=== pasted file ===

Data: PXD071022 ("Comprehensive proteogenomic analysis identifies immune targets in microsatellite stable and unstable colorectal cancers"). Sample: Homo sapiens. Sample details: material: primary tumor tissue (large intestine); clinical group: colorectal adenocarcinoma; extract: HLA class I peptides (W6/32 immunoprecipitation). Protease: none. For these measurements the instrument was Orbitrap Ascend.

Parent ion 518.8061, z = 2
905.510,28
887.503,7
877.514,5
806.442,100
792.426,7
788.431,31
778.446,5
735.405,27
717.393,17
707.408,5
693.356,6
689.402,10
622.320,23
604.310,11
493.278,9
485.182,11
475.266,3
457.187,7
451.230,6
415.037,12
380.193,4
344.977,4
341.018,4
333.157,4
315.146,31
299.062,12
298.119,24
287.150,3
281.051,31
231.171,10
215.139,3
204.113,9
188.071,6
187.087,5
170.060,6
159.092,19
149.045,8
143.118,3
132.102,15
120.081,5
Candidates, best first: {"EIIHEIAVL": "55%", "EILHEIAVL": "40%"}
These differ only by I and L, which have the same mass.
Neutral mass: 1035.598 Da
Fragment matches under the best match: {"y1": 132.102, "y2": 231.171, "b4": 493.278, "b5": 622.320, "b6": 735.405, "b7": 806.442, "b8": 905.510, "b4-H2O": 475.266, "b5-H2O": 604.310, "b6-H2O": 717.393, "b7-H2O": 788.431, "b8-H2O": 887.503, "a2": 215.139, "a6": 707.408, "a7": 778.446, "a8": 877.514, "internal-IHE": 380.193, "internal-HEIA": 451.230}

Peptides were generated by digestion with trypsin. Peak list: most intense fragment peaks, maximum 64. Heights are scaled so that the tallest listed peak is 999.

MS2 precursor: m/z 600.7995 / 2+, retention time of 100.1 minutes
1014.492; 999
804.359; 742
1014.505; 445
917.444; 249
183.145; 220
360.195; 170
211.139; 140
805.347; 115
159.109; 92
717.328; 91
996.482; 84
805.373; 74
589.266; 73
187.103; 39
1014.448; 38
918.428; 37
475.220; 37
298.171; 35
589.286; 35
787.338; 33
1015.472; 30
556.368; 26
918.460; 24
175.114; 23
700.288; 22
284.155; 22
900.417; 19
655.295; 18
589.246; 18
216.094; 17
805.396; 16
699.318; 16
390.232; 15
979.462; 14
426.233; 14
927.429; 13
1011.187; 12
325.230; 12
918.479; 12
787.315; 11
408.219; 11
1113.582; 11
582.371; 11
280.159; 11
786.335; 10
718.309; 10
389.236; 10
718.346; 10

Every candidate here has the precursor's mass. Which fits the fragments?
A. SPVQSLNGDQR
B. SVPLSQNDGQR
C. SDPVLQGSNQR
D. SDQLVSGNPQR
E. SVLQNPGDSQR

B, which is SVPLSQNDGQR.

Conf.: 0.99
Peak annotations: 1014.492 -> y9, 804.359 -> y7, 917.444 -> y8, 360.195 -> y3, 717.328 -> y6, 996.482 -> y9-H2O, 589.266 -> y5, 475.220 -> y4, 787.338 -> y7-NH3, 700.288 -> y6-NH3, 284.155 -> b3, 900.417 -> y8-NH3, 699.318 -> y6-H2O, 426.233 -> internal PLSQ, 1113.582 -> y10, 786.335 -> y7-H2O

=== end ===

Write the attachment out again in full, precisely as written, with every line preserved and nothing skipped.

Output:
Data: PXD071022 ("Comprehensive proteogenomic analysis identifies immune targets in microsatellite stable and unstable colorectal cancers"). Sample: Homo sapiens. Sample details: material: primary tumor tissue (large intestine); clinical group: colorectal adenocarcinoma; extract: HLA class I peptides (W6/32 immunoprecipitation). Protease: none. For these measurements the instrument was Orbitrap Ascend.

Parent ion 518.8061, z = 2
905.510,28
887.503,7
877.514,5
806.442,100
792.426,7
788.431,31
778.446,5
735.405,27
717.393,17
707.408,5
693.356,6
689.402,10
622.320,23
604.310,11
493.278,9
485.182,11
475.266,3
457.187,7
451.230,6
415.037,12
380.193,4
344.977,4
341.018,4
333.157,4
315.146,31
299.062,12
298.119,24
287.150,3
281.051,31
231.171,10
215.139,3
204.113,9
188.071,6
187.087,5
170.060,6
159.092,19
149.045,8
143.118,3
132.102,15
120.081,5
Candidates, best first: {"EIIHEIAVL": "55%", "EILHEIAVL": "40%"}
These differ only by I and L, which have the same mass.
Neutral mass: 1035.598 Da
Fragment matches under the best match: {"y1": 132.102, "y2": 231.171, "b4": 493.278, "b5": 622.320, "b6": 735.405, "b7": 806.442, "b8": 905.510, "b4-H2O": 475.266, "b5-H2O": 604.310, "b6-H2O": 717.393, "b7-H2O": 788.431, "b8-H2O": 887.503, "a2": 215.139, "a6": 707.408, "a7": 778.446, "a8": 877.514, "internal-IHE": 380.193, "internal-HEIA": 451.230}

Peptides were generated by digestion with trypsin. Peak list: most intense fragment peaks, maximum 64. Heights are scaled so that the tallest listed peak is 999.

MS2 precursor: m/z 600.7995 / 2+, retention time of 100.1 minutes
1014.492; 999
804.359; 742
1014.505; 445
917.444; 249
183.145; 220
360.195; 170
211.139; 140
805.347; 115
159.109; 92
717.328; 91
996.482; 84
805.373; 74
589.266; 73
187.103; 39
1014.448; 38
918.428; 37
475.220; 37
298.171; 35
589.286; 35
787.338; 33
1015.472; 30
556.368; 26
918.460; 24
175.114; 23
700.288; 22
284.155; 22
900.417; 19
655.295; 18
589.246; 18
216.094; 17
805.396; 16
699.318; 16
390.232; 15
979.462; 14
426.233; 14
927.429; 13
1011.187; 12
325.230; 12
918.479; 12
787.315; 11
408.219; 11
1113.582; 11
582.371; 11
280.159; 11
786.335; 10
718.309; 10
389.236; 10
718.346; 10

Every candidate here has the precursor's mass. Which fits the fragments?
A. SPVQSLNGDQR
B. SVPLSQNDGQR
C. SDPVLQGSNQR
D. SDQLVSGNPQR
E. SVLQNPGDSQR

B, which is SVPLSQNDGQR.

Conf.: 0.99
Peak annotations: 1014.492 -> y9, 804.359 -> y7, 917.444 -> y8, 360.195 -> y3, 717.328 -> y6, 996.482 -> y9-H2O, 589.266 -> y5, 475.220 -> y4, 787.338 -> y7-NH3, 700.288 -> y6-NH3, 284.155 -> b3, 900.417 -> y8-NH3, 699.318 -> y6-H2O, 426.233 -> internal PLSQ, 1113.582 -> y10, 786.335 -> y7-H2O